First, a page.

I Haz Gummy Minifig Army and So Can You!

Gummy LEGO Minifigs

You know you want some.

Someone was circulating an animated gif drawing of wobbly LEGO on G+ today. Jokes about GELO were made. Then some of my friends thought maybe I could make something like that.

Heck yes.

So fine, world, here are the seeeeeekrits on how to make your own wobbly LEGO. Step 1) Get a LEGO mold. Step 2) Make my Basic Gummy Recipe. Step 3) Make gummy bricks. Step 4) Eat.

Oh wait, my loyal readers (all six of them) are crying out, “We’ve seen Basic Gummy already! We want to know more details for an intermediate application! SHOW US THE MINIFIG INSTRUCTIONS!”

Well at least I imagine they’re crying that out. Something has to justify me writing a blog post before breakfast. At 1:15 PM. On a food blog. * shifty eyes *

Fine, you’ve got it. Here’s how to make the multicolour LEGO Minifigs.

First, you’re going to need the LEGO Minifigure Ice Tray. The link is to Amazon, but if you’ve got a LEGO store near you, you might be able to save a few bucks there. (Side note: this is an actual LEGO product. There is also a brick mold that is not LEGO brand and while it makes cute enough bricks, they’re not sized/proportioned correctly for real LEGO so keep that in mind when purchasing.)

Next, decide what colours you want to use for the bodies and legs. Presumably you’re going to use yellow for the head and hands, so make sure you have some lemon gelatin dessert mix, plus the other two colours.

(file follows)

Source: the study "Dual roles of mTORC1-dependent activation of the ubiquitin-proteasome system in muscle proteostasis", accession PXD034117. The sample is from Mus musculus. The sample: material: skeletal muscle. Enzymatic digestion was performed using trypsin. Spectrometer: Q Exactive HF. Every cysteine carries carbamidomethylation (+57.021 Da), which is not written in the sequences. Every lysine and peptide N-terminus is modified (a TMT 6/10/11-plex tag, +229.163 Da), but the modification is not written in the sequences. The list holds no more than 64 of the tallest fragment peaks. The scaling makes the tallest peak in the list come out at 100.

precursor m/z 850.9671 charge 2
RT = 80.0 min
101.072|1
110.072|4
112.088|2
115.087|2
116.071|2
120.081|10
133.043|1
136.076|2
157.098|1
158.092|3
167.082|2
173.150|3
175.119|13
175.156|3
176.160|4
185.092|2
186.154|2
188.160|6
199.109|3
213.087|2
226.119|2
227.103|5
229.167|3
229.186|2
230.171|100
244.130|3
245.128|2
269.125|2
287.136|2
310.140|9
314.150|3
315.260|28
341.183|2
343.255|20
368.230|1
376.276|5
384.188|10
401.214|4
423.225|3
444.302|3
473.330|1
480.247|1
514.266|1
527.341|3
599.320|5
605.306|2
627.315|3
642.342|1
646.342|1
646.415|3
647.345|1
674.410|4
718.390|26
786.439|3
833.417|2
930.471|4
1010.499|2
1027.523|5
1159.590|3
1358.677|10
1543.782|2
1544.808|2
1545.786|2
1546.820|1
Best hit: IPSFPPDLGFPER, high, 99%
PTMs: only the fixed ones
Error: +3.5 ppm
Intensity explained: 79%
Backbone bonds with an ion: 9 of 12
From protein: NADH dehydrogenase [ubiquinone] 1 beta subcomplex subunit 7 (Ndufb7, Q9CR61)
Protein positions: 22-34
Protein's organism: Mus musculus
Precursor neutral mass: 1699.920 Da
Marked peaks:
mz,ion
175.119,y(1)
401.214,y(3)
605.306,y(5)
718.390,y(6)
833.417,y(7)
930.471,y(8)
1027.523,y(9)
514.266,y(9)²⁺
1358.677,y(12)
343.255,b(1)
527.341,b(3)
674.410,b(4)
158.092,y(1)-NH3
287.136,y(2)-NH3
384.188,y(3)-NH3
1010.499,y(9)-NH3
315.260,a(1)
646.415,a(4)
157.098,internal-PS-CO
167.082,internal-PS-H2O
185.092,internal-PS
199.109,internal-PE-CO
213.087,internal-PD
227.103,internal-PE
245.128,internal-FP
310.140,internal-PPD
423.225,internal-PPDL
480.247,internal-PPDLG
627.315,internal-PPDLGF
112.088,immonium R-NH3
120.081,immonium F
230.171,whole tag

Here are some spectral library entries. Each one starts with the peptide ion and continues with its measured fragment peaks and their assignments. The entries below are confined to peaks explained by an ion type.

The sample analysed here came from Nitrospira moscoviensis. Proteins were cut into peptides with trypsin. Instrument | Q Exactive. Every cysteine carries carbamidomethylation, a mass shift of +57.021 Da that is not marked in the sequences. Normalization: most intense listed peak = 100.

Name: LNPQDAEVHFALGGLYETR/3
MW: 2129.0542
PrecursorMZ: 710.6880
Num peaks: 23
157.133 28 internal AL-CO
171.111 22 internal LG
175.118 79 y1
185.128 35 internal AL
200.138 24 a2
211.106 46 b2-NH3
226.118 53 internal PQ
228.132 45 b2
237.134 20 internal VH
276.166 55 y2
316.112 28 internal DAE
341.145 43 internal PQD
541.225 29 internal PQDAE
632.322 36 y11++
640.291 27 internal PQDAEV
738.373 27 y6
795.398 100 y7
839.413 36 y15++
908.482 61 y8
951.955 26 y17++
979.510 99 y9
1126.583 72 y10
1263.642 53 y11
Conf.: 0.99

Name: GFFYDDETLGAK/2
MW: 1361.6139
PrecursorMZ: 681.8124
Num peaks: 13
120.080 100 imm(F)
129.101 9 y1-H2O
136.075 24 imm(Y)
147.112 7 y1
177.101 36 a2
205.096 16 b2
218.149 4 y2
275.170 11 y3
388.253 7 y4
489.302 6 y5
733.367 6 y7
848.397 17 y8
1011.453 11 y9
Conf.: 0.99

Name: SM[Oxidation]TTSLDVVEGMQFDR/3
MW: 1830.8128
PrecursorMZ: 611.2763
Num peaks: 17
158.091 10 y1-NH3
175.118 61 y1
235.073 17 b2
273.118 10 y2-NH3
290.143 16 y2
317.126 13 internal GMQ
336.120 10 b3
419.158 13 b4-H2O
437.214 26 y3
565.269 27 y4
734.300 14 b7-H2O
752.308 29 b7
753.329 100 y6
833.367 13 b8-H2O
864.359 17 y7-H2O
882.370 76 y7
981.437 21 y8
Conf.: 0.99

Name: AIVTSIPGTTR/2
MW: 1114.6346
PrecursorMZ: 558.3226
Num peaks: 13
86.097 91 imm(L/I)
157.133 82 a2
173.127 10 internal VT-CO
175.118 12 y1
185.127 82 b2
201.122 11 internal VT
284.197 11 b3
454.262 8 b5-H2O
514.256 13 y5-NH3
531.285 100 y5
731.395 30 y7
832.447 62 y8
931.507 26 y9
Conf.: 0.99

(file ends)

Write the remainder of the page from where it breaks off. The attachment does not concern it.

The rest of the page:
Mix up the other two colours as shown in the Basic Gummy Recipe. You can get greater clarity by letting it warm and cool slowly a few times without much mixing so the bubbles can all escape, but keep in mind that children will not care about bubbles, so don’t bother if you’re just doing this for an audience that won’t notice.

Make a tray full of one colour minifigs (let’s say green). Let it set up, remove them, and set them aside. Repeat with the second colour (let’s say orange). Repeat for as many as you wish to make. You can make a great many figures with this amount of gummy. I don’t know how many, honestly, since I tend to make the figures with leftover gummy I’m using for other purposes.

Use a sharp knife to remove the heads and hands from the green and orange minifigs. You can even toss these back into their respective pots to be reused – this is one of the things I love about gummy! Psssst…you can also just eat ’em. And cackle. * more shifty eyes *

Then use the knife to cut between the torsos and pants. Note that this is optional: you could just have single-colour bodies and torsos if you were in a rush or didn’t want to make as many.

Then alternate pants and torsos back into the mold, pushing them down firmly to squeeze out any bubbles and make sure they’re lined up properly:

Cutting LEGO Minifig Parts

If you’re not sure where to cut, grab a real minifig and look at the parts.

Next, carefully flood the backs with yellow gummy, being sure to let it dribble into the head and hand areas and between the torso and legs. Luckily, gummy is so runny that it’ll usually work its way down well enough, much more easily than chocolate. Still, it doesn’t hurt to give the mold a gentle tap to knock up any bubbles.